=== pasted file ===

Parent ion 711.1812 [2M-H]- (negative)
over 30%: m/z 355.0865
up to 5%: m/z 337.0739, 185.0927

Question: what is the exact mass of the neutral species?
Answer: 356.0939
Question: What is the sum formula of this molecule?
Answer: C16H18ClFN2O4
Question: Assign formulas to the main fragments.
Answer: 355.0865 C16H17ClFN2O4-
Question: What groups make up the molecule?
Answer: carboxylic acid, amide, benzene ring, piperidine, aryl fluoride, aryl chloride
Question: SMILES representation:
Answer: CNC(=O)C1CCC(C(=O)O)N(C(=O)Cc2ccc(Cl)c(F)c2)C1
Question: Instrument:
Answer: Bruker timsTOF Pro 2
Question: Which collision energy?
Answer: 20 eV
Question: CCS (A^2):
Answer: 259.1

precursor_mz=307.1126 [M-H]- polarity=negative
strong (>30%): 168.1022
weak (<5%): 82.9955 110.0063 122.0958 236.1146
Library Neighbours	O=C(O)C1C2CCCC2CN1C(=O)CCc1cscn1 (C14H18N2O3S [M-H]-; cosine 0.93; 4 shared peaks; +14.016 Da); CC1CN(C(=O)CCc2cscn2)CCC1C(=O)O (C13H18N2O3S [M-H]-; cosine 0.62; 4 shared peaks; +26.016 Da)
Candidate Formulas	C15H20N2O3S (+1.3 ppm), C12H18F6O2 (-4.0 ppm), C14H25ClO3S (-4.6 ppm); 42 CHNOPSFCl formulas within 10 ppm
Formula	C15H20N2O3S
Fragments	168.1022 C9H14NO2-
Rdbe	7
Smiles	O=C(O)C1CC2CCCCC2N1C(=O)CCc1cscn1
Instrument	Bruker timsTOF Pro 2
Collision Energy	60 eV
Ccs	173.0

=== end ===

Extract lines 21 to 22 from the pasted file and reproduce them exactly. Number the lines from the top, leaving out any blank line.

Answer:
strong (>30%): 168.1022
weak (<5%): 82.9955 110.0063 122.0958 236.1146